Note for BIOL 152 with Professor Hagen at KU 3
Note for BIOL 152 with Professor Hagen at KU 3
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Date Created: 02/06/15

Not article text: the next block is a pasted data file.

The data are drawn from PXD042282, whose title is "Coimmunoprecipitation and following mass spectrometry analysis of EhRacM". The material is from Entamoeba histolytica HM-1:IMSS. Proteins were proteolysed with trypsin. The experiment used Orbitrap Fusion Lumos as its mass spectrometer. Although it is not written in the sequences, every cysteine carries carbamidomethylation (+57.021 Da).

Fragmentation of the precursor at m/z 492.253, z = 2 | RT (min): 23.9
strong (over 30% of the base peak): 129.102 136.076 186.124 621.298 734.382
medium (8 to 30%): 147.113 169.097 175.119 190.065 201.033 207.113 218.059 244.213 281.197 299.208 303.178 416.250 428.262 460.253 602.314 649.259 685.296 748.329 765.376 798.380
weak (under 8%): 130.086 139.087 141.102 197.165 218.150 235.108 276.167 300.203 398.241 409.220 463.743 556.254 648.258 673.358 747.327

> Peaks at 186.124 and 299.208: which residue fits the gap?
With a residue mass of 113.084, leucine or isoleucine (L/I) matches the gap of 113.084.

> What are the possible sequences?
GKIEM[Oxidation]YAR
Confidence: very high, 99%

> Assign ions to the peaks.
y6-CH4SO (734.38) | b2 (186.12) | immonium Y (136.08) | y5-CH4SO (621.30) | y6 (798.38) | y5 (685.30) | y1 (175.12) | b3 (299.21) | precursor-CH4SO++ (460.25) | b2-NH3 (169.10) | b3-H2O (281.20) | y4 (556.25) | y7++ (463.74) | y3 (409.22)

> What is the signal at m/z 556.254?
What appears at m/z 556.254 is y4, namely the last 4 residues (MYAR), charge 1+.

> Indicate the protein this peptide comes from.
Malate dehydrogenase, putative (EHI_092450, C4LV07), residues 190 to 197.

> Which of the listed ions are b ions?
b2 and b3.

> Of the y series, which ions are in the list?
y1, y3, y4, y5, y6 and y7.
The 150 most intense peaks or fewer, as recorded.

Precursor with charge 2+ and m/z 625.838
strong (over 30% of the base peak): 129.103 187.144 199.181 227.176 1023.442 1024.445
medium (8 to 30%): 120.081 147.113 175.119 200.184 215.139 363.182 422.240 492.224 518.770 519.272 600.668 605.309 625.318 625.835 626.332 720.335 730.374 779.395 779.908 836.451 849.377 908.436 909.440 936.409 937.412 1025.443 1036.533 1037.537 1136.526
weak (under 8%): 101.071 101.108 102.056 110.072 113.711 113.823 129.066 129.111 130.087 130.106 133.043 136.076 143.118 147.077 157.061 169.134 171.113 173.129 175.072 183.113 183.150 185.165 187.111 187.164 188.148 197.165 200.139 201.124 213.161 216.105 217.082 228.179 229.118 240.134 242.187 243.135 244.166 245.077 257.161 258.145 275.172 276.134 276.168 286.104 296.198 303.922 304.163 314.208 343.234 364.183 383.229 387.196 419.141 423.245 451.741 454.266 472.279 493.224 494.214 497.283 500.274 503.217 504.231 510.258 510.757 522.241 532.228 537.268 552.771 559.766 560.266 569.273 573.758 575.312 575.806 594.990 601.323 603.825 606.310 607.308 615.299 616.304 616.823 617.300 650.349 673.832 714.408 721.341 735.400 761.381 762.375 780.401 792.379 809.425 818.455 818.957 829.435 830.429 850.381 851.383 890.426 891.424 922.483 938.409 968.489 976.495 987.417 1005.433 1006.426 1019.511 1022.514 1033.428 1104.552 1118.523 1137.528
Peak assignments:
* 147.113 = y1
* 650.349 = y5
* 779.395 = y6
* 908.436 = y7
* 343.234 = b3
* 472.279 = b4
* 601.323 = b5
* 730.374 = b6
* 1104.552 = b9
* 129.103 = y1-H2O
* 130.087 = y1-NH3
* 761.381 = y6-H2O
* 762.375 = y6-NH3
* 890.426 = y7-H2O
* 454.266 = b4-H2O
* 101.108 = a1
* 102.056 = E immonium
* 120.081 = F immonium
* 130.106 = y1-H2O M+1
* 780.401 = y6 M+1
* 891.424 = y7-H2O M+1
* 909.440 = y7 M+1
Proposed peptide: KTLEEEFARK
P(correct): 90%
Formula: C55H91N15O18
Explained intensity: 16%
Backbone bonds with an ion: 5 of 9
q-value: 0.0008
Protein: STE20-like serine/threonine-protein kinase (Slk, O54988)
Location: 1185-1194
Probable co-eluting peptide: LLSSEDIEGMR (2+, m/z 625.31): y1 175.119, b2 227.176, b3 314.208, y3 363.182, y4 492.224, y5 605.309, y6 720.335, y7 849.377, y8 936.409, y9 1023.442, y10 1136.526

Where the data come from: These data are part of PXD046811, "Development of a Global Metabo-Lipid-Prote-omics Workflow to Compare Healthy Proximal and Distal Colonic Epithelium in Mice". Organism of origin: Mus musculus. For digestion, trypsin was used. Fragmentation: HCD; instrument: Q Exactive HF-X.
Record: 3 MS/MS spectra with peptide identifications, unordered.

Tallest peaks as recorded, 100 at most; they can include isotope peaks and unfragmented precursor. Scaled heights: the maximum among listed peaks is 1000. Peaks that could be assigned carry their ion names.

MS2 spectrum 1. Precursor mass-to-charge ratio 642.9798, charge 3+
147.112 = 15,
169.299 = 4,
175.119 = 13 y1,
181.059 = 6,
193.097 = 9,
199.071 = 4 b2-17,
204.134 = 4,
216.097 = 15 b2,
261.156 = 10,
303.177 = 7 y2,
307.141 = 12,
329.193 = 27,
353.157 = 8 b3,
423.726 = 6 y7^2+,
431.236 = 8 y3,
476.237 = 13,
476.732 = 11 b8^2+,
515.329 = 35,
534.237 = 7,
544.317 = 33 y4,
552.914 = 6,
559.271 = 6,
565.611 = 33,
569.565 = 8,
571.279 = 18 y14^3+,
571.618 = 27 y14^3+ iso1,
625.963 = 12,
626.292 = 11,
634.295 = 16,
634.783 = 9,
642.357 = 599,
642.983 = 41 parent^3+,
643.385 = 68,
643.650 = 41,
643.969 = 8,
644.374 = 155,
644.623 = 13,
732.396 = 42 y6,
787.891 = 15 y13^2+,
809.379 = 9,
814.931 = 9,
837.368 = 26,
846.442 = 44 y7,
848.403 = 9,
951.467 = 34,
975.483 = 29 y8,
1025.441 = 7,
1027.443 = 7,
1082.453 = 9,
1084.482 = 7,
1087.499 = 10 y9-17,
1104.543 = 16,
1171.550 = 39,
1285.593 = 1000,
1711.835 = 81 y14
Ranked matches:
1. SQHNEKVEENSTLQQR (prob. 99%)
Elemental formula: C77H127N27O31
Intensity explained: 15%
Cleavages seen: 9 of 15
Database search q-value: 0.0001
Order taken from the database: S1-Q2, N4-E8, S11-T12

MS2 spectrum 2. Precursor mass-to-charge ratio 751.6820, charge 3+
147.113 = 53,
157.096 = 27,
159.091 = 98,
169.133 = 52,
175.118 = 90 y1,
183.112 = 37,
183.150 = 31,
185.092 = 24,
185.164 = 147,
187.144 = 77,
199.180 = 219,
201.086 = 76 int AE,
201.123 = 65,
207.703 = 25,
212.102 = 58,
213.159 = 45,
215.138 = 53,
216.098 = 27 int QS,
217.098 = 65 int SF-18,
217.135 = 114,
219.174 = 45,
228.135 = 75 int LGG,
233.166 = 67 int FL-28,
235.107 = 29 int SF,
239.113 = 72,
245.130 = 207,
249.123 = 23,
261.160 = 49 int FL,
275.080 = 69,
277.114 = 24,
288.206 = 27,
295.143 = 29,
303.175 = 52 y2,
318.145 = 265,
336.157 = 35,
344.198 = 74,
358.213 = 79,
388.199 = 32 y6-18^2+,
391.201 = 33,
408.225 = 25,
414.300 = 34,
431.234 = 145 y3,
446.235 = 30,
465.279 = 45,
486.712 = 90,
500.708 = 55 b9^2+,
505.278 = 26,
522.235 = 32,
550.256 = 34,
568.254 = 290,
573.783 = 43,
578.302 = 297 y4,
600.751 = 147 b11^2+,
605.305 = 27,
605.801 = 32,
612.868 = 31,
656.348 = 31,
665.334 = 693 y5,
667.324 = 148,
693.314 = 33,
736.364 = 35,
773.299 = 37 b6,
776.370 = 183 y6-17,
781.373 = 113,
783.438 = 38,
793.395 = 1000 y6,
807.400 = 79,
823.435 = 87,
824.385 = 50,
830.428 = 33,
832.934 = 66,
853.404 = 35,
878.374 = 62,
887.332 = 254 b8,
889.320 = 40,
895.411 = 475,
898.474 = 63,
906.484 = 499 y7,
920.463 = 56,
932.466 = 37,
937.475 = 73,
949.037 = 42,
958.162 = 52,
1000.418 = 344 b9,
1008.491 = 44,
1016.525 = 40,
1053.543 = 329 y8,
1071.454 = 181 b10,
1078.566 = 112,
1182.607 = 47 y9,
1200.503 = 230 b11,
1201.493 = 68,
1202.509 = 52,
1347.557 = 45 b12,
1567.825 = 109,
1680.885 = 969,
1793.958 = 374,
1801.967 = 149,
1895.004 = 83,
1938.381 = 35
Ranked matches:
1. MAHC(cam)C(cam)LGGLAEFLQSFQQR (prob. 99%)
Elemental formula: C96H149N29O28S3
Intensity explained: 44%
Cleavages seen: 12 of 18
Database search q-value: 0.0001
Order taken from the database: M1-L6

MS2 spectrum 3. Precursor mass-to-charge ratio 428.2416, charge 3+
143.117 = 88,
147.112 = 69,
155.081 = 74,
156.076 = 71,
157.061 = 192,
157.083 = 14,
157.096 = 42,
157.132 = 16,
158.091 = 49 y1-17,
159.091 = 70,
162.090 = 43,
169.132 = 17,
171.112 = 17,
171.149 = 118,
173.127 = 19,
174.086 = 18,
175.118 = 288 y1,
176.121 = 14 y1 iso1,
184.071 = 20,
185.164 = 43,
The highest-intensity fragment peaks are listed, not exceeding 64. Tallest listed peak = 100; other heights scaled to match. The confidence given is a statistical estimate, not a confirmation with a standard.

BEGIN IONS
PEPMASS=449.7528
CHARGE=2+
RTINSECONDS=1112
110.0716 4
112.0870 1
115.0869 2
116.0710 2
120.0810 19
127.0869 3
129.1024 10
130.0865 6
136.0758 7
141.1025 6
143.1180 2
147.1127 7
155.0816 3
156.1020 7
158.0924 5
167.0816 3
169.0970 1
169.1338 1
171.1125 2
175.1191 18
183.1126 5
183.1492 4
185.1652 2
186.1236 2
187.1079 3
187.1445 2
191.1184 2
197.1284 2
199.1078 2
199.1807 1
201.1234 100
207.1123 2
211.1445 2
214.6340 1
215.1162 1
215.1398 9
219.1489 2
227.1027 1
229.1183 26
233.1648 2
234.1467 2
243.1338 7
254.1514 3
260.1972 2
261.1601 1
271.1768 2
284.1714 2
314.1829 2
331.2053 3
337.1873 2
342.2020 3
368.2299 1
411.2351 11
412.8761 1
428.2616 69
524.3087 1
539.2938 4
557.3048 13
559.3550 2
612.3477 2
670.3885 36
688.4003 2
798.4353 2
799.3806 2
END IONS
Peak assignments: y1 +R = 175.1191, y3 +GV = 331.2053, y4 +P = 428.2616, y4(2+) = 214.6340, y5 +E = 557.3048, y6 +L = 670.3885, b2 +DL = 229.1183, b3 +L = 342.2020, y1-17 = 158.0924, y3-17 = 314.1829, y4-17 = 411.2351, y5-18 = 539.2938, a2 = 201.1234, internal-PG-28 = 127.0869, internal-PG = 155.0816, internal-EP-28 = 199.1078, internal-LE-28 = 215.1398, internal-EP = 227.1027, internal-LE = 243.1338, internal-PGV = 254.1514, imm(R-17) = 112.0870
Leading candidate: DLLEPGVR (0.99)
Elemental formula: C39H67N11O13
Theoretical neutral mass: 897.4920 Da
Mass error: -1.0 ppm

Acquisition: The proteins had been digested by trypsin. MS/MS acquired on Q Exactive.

UPDATED actual Processes of Evolution January 26 Biology 152 Spring 2011 SE 3 th January 26 2011 Outline Evolution within populations Review of genetics Types of mutationeffects of mutation Point mutations Gene duplications Chromosome rearrangements Genome duplication Recall What is the definition of biological evolution UPDATED actual January 26 2011 Definition microevolution view Essential Terms to Know Locusloci Allele Homozygote I homozygous Heterozygote I heterozygous Genotype Phenotype Gene pool Frequency range from 0 100 OR 00 10 Relative Fitness or fitness review of terms Example cystic fibrosis disease caused by the CFTR gene locus plural loo is CFTR is located on chromosome 7 allele is over 900 known alleles can cause CF deltaF508 allele is most common of these UPDATED actual January 26 2011 Genotype 0 definition For diploid organisms the genotype has two alleles example AA or Aa or aa Gametes have just one allele A or a Phenotype 0 definition If a particular genetic variation has no effect on the phenotype then natural selection can t act on it Genotype Phenotype Allele interactions Dominance Aa phenotype AA phenotype a is Incomplete dominance Heterozygote is intermediate Aa phenotype is not same as aa orAA UPDATED actual January 26 2011 Genotype Phenotype Complications Interactions between different loci may affect phenotype epistasis coat color in mammals The environmental may affect phenotype different phenotypes from same genotype Heritable variation is the essential requirement for evolution Ultimate source is Without mutation there is no new variation Without variation there is no evolution are the fuel for evolution DNA Structure sugappnnsphm haKkbene v I A 1 quot HM T wt N N l H ninlne cytosine a Hydrogen band 5 3 in RNA T is replaced by U 2 Flume m ww wu UPDATED actual Information flow DNA L V mRNA 6 Protein Hng 5 3 mumwmww nun nammn mu m Review DNA to protein Example CAACGTCCGACAAGT J L 1 V7 7 V GUUGCAGGCUGUUCA i 739 IJ J L w v January 26 2011 Review mRNA translation RNA translated into protein Via ribosomes enzymes amp tRNAs Based on genetic code Codon triplet of bases specifies amino acid 64 codons to 20 amino acids Some code for same amino acid Often 3rd position degenerate 3 stop codons gt stop translation a n uuu Phenylalanine ucu uuc Phenylllanine ucc uuA Leucin UCA um lentin uca cw Leucine cu cuc Lelitine ccc CUA Lentin CA CUG Lauriquot CG Auu lsnleudne Acu A Au lmleudne Acc AuA kalenine AcA Am ShnlMeannlm AcG KiUU Valine 60 6 zinc Vallne Gcc GUA Valine GCA GUG Valine 666 7 l Cadon Aminaacid ram 5 1n vluuanrymlhuu Review mRNA genetic code Second Bus Thivd c A c has Senne UAU Tyrosine uou Cysteine ll Sarina e s c serine uAA stop m A Saline UAG Slop l ryp ophan o Pmline cAu Histidine GU Avginine II Praline A Hislidine G A e c Pmiine cAA Glulamine CGA Avgnine A Praline cAG Glutamine CGG Argillinz G Thraanine AAu Asparigine Acu Serine ll Tlnaanine AAc Asparagine MC 5 Thmunine AAA Lysine AGA A e A Tlnaanine AAG Lysine AGG Ag ne 6 Alanine GAu AspanicAcid GGU Glytin u Alanine GA AspavtkAcid 66C Glytine Alanine GM alulaniizAcid GGA Glycine A Alanine GAG GluumicAcid GGG Glyrine G G UPDATED actual January 26 2011 Point Mutations one base changes Point mutations in protein coding genes can have different effects Synonymous mutations Don t change the amino acid Nonsynonymous mutations Change the amino acid Example GAA 9 GQA Glutamic acid 9 valine Responsible for sickle cell hemoglobin Mutation to a stop codon Can cause premature termination of the protein Point mutations in protein coding genes can have different effects Mutation to a stop codon Can cause premature termination of the protein Frameshift mutation Insertion or deletion of a base Causes downstream codons to be misread UPDATED actual January 26 2011 frameshift mutation 3 ACAATGGTACGA 5 3 ACAGATGGTACG5 WW rquotr mm 3 ACAATGTGCCGA5 3 ACAATGTGACGA 5 1quotr vquotv mam rquotvquotF 623 X Mutation rates 0 Rate per base pair Human 10399 per base pair pergeneration HIV 10395 per base pair per day 0 Mutations in the whole genome Human about 320 new mutations per zygote 27 in expressed genes HIV about 50 of new viruses have a mutation Higher rates with mutationcausing agents examples UV light Xrays many chemicals 2n Mutations can affect larger regions of the genome Insertions or deletions can involve more than one base Huntington s Disease progressive brain disorder caused by mutation in H l39l39 gene H l39l39 has 3 bases CAG repeated CAGCAGCAGCAGCAGCAGCAGCAGCAGCAG 1035 repeats 9 normal Extra CAG s added by mutation if gt40 repeats 9 always fatal dominant allele 21 UPDATED actual January 26 2011 Mutations can result from errors in meiosis Unequal crossingover during recombination 9 deletion or duplication of a chromosome region Chromosome Rearrangements Deletions Duplications lnversions order of genes reversed ABCDEADCBE Translocations Reciprocal Nonhomologous chromosomes exchange segments Fission and Fusion 23 Karyotype Kamotype description of set of chromosomes of an organism Number size shape internal arrangement N haploid number of chromosomes 2N diploid number t except gametes A b 1 39 39 R Q n n 24 UPDATED actual January 26 2011 Chromosome Rearrangements in Human Ancestry Hum39anch romosomle jisrhas a uniduezinv rsio39n39 H c G o E P I I Hhuman I l E I Cchmpanzee I I I I Ggorila q I I I I Oorangutan 339 E E E 18 J J Vums and o Prakash 1982Th2 Origin urMan AChmmusumal Plciunal Legacy Sclenc e2151525jg m Chromosome Rearrangements in Human Ancestry N 39U VHru39m39a39n chromosome a v 39 fusio39n39 f gchrom osom es Zp 8e 2qf otherapjes IIJIII II III a n I Il IIIIIII II D t ix 39139 I nil Ii ii in it I ll nl Ill I ll ivcentrpm erezofff heromgsomejps tj E i but centromer Asequences39remain39 139 i i i u E E E O orangutan a N 24 I i zq G gorilla gt N 24 C chimpanzee gt N 24 H55 0 Hhuman HN23 J J Vums and o Prakash 1982Th2 Origin urMan AChmmusumal Plciunal Legacy Sclenc e21515252E3El Chromosome Number Mutations Aneuploidy Cell with a chromosome numberthat is not exact multiple of haploid number caused by Nondisjunction in meiosis Often causes big problems Example 3 copies of human chromosome 21 More common in plants But still disruptive 27 UPDATED actual January 26 2011 Chromosome Number Mutations Polyploidy Cell with more than two of homologous chromosomes 3N 4N etc etc Formed in several ways unreduced gametes 2N instead of N 2N 2N 4N 28 Polyploidy Autopolyploid Formed from one species Allopolyploid H Formed from hybridization of two species 391 391 5070 of angiosperms are polyploids N 2 Hapopappus type of sunflower to 630 Ophioglossum type of fern Less common in animals But does occur Xenopus 2N to 12N Mutations and Genetic variation Mutation is ultimate source of variation Variation is increased by Eukaryotes can form gametes with different allele combos by Independent segregation amp crossingover zygotes from union of gametes with different genes E Can be large source of variation a N w w w w w w w w w w w as 30 1O UPDATED actual Variation and Recombination Increase in variation by sexual reproduction 1 heterozygous gene on 5 chromosome pairs each Independent segregation 32 allele combos Sexual reproduction can also reduce variation genotypes are reshuffled each generation Can lose good combinations 31 January 26 2011 Effects of Mutations Good bad and neutral effects Most nearly neutral some deleterious Easier to disrupt function of a gene a few beneficial Most mutations are pleiotropic affect gt 1 character many organisms have large amount of DNA with unknown function 32 Relative Fitness Definition 33 11 UPDATED actual Environment can affect fitness Example Sicklecell hemoglobin Single base pair mutation Sicklecell anemia GAA 9 GUA incompletely dominant sicklecell homozygotes have low survival heterozygotes have advantage surviving Where malaria is common January 26 2011 Adult Lactose Tolerance Advantageous where milk is available cultural environment Northern European adult lactase persistence caused by C 9 T change within a regulatory gene East Africans G 9 C change at another location within the same gene Change is dominant activates lactase gene transcription in adult 35 Genetics of Adult Lactose tolerance to be continued on January 28 Friday 35 12